As Global Finance was going to press, details were emerging of JPMorgan Chases proposed $58 billion takeover of Bank One, which would be the biggest bank merger in the US in more than five years. No one is expecting this to be the last big merger in the financial services industry, and many are suggesting it is the tip of a very large iceberg.
Then, even before the ink was dry on the news reports about the return of the mega-merger, US phone giant AT&T; was announcing that it planned to sell its wireless divisiona move that analysts predicted would spark a wave of global mergers and takeovers in the telecoms industry.
These proposals have not come out of the blue. In our cover story this month we find that M&A; analysts across the board are predicting strong growth in the market. No one wants to say the boom times are back but, reading between the lines, there is clearly considerable excitement in the M&A; industry.
The recent dramatic run-ups experienced by many of the worlds equity markets are giving corporate executives the sort of confidence that makes them want to get out there and do some deals. For many companies those deals are long overdue. Strategic plans that made sense in 2000 and 2001 were shelved as the markets nosedived, but they still make sense now. Many companies have restructured, paid down debt, consolidated their businesses and cut costs; theyre now looking to grow, and the fastest way to do that is to go shopping.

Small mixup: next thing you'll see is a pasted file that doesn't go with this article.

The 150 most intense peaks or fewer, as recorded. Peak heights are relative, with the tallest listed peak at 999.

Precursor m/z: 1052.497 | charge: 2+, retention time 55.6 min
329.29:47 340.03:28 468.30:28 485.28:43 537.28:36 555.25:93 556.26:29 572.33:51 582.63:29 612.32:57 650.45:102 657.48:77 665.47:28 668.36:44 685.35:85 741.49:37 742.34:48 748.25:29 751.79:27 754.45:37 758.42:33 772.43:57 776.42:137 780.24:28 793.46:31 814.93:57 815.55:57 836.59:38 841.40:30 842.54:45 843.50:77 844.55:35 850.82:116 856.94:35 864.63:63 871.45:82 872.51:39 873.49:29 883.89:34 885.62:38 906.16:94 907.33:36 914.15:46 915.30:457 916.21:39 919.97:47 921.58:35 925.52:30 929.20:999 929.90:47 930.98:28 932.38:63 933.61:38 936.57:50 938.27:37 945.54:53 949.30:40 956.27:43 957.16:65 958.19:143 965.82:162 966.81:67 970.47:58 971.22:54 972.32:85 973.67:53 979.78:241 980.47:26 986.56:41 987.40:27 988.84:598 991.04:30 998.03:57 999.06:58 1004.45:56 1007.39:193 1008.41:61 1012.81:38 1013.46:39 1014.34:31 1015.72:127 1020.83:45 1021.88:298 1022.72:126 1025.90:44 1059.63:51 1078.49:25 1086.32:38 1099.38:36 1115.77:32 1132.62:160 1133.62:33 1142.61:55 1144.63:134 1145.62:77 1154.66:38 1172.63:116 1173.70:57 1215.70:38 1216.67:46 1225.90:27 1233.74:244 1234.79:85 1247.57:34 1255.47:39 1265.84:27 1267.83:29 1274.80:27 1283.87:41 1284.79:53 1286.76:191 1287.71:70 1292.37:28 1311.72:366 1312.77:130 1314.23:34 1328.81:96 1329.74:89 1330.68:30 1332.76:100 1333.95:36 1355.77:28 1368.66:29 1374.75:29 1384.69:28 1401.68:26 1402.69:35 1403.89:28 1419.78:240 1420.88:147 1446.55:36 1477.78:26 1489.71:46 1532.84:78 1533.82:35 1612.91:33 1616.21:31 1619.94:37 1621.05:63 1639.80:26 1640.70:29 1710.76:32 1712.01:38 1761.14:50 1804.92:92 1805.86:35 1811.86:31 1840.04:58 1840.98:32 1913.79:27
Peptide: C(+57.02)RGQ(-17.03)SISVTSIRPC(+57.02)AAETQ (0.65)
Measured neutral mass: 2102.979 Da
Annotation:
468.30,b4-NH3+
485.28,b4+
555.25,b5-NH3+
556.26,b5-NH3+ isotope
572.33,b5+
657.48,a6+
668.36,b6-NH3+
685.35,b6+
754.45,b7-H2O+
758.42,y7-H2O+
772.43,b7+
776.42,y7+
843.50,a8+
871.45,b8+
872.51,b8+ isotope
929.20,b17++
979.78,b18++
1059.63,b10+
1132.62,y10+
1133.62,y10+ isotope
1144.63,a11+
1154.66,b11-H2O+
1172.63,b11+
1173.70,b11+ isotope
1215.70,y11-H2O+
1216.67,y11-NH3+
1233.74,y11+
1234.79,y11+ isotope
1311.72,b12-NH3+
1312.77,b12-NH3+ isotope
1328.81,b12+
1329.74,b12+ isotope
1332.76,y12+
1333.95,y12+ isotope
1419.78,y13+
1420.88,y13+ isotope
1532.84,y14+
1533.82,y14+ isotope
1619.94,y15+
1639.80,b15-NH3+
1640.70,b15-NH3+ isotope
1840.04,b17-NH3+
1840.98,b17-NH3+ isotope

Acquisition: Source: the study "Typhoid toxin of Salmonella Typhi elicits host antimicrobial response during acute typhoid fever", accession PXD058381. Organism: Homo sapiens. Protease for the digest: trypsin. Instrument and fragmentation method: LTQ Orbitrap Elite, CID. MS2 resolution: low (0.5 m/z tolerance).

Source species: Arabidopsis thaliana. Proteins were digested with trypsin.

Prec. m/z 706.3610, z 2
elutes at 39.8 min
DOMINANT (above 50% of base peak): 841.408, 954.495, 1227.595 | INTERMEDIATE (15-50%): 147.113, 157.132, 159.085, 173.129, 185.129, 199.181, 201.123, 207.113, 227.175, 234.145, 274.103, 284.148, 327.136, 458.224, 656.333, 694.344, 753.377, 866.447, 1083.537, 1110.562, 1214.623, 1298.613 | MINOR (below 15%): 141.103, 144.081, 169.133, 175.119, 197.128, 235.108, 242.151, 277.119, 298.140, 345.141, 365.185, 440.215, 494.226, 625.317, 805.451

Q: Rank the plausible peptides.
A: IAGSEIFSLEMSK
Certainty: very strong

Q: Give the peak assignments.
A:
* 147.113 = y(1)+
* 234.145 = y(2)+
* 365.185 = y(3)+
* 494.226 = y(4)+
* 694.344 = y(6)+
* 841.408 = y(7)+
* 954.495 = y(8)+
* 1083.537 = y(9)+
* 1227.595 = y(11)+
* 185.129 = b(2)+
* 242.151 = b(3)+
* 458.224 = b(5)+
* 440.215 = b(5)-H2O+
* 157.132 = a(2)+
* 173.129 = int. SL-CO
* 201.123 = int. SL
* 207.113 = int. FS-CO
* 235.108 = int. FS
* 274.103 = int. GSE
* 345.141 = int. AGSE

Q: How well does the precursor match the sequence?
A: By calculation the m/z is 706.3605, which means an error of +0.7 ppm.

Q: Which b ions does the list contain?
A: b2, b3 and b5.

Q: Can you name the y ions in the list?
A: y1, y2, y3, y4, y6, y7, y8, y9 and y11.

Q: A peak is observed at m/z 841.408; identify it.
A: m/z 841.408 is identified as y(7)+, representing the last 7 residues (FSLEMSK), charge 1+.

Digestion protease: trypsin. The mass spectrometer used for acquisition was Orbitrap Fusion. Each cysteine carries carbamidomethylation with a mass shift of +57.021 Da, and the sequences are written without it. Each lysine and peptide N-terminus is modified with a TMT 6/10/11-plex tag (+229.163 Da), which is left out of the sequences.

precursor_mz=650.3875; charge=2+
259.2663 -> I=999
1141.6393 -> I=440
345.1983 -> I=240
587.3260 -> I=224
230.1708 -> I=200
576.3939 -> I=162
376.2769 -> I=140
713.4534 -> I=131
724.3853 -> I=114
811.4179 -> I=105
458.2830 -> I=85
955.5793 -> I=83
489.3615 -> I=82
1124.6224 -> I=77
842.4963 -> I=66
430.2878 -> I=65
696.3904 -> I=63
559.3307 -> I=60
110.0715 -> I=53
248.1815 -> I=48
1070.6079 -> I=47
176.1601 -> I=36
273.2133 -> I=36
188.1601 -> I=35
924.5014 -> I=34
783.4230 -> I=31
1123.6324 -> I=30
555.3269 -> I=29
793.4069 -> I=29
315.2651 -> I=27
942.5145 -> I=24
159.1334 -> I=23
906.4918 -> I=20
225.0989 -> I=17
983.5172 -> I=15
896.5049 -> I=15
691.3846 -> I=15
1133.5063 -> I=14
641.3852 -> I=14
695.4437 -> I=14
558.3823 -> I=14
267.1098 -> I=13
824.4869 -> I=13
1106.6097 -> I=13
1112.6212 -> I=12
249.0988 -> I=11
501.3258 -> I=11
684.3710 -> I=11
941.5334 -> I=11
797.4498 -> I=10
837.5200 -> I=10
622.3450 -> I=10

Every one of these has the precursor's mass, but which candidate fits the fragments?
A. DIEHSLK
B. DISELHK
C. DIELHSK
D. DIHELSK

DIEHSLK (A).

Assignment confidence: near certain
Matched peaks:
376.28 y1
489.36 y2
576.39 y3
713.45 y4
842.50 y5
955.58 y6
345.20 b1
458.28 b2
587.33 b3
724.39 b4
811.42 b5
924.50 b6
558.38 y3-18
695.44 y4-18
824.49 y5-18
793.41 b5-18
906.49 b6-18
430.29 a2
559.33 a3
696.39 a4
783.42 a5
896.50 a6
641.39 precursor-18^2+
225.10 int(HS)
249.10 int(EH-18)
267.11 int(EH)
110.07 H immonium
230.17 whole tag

A recent Thomson Financial poll of 1,301 business executives around the world found that 80% expect the M&A; market to continue to improve over the coming year and that almost a third expect their companies to make an acquisition in 2004.
While it is good to see such confidence, memories of the last great M&A; binge are still fresh in the mind.Admittedly, that flurry of paperbased deal-making was supercharged by the concurrent Internet and technology frenzy.We can only hope that this time around the mergers will be based not on hype or fashion but on good, rational business sense.